*221 Plaintiff still argues, however, before this court that there exists a genuine issue concerning a material fact, "to-wit, the marking of the road for sledding." Suffice it to say that the recordas opposed to mere argumentdid not indicate a "genuine issue" as to whether the highway on which this accident occurred had been roped-off by proper authorities. A "genuine issue" cannot be raised by counsel simply by means of argument, be it before the trial court or here. Certainly the spirit of rule 56 suggests that if plaintiff really contended that the area in question had in fact been roped-off by proper authorities she had the duty to inform the trial court in the manner provided by the rule concerning summary judgments, and not to merely attempt to present the issue by hypothetical argument. Not having done so, she cannot now complain when the trial court applied the statutory prohibition and not the exception thereto. See Field v. Sisters, 126 Colo. 1, 245 P.2d 1167.

We agree with the comment in Moore's Federal Practice, 2d Ed., Vol. 6, pages 284 5 that though the party moving for a summary judgment has the burden of showing that he is entitled to judgment, still "it has always been perilous for an opposing party neither to proffer any evidentiary explanatory material nor file a 56(f) affidavit. And the peril rightly continues."

We also generally concur in the observations concerning summary judgments set forth in Bruce Construction Corp. v. United States, 242 F.2d 873, where it was stated:

"We have long recognized that no matter how enticing, in an area of congested dockets, is a device to dispose of cases without the delay and expense of traditional trials with their sometime cumbersome and time-consuming characteristics, summary judgment was not devised for, must not be used as, a substitute for trial. Its wholesome utility is, in advance of trial, to test, not as formerly on bare contentions found in the legal jargon of pleadings, but on the intrinsic merits, whether there is in actuality a real basis for relief or defense. Consequently, where the proceedings have indicated that a genuine issue existed, we have consistently rejected appealing shortcuts and not the less so even though it was likely that on a trial, the trier would resolve the disputed issues as one of fact in the same manner as when thought to have been one of law alone. "But, equally vigorous in giving full range to this mechanism, we have just as consistently rejected any notions that pretense, or apparent formal controversy can thwart application of this rule or hamstring the court in determining whether it is a proper case for it. Consequently, when a movant makes out a convincing showing that genuine issues of fact are lacking, we require that the adversary adequately demonstrate by receivable facts that a real, not formal, controversy exists, and, of course, he does not do that by mere denial or holding back evidence."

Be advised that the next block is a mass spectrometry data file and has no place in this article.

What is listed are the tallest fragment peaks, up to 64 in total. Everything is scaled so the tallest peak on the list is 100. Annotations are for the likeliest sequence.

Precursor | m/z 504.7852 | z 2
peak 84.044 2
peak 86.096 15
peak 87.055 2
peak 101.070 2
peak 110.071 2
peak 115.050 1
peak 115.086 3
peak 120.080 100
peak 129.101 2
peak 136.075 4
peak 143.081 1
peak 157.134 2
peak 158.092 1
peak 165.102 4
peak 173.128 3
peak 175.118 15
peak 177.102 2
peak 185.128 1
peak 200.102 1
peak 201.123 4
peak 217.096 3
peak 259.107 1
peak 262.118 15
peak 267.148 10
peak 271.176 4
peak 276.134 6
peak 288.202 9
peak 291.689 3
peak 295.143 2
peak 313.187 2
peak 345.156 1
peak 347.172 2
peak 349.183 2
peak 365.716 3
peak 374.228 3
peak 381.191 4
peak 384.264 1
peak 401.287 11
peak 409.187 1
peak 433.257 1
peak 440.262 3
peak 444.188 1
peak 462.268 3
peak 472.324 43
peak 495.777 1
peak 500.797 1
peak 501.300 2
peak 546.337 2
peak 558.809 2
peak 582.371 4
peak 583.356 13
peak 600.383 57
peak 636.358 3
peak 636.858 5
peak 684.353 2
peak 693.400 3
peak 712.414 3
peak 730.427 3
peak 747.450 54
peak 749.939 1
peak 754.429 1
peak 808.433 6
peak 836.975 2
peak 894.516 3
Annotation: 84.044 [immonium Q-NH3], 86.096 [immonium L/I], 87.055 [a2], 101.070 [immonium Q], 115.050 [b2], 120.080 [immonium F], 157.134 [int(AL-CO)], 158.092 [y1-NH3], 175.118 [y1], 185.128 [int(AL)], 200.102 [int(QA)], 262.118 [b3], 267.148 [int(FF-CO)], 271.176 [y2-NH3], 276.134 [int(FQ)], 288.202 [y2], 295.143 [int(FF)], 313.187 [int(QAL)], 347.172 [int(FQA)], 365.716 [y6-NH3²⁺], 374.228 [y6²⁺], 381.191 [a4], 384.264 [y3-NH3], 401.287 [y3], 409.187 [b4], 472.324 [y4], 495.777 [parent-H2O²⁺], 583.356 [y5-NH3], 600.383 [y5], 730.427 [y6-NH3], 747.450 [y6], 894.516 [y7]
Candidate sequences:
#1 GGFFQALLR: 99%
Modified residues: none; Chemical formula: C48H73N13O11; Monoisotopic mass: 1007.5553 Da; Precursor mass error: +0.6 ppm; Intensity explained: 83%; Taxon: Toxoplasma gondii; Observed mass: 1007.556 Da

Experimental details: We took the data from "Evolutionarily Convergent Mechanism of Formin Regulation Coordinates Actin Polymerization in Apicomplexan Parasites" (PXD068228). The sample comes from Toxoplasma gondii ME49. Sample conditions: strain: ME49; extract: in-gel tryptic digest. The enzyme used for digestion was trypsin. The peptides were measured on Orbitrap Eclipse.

On the record before it, then, we find no error in the trial court's determination that plaintiff's son right up to the moment of impact was in violation of a statute designed for his protection and that his conduct constituted contributory negligence.

In support of our resolution of this phase of the controversy, see Reed v. Barlow, 153 Colo. 451, 386 P.2d 979, where we held that a violation of a municipal ordinance regulating the use of streets is negligence as a matter of law and that if such negligence be a proximate cause of the accident the offending plaintiff cannot recover unless the doctrine of last clear chance is applicable. In that case a 12 year old boy was barred as a matter of law from recovery for injuries sustained in a collision with an automobile because he was operating a motorless chugmobile on the streets of Denver in violation of a municipal ordinance. See also Shea v. Pilette, *222 108 Vt. 446, 189 A. 154 where the plaintiff in a personal injury action was sledding upon a city street in violation of a municipal ordinance.

Counsel also argues that it was error for the trial court to grant defendants' motion for summary judgment in view of plaintiff's reply which alleged that the defendant had the last clear chance to avoid the accident. The gravamen of the plaintiff's complaint is that the defendant negligently parked his car. The deposition establishes that the defendant was some 100 yards away from his vehicle when the sled on which plaintiff's son was riding slid into the front of the parked vehicle. It is a little hard to fathom just how under such circumstances it could be claimed that defendant, rather than plaintiff's son, had the last clear chance to avoid the accident. In Reed v. Barlow, supra, it was stated that the doctrine of last clear chance presupposes a perilous situation created or existing through the negligence of both plaintiff and defendant, and that the doctrine assumes that after such initial negligence on the part of both plaintiff and defendant there was time when the defendant could, but the plaintiff could not, by the use of means available, avert the accident. Applying this test to the instant controversy the trial court was correct in determining that the doctrine of last clear chance was not a genuine issue in the case.

In her reply brief plaintiff attempts to inject a brand new issue into the case, one that was never alluded to in the trial court. It is asserted that the complaint alleges that the defendants were guilty of wilful and wanton misconduct, as opposed to simple negligence. In such event, argues counsel, mere contributory negligence on the part of plaintiff's son would not bar recovery. Without getting into the merits of the matter the argument must fall for the simple reason that the complaint does not allege wilful and wanton misconduct on the part of the defendants, either in so many words or by alleging facts which would equate to such. Rather the complaint merely alleges negligence on the part of the defendant in parking his vehicle.

The judgment is affirmed.

PRINGLE, J., concurs in the result.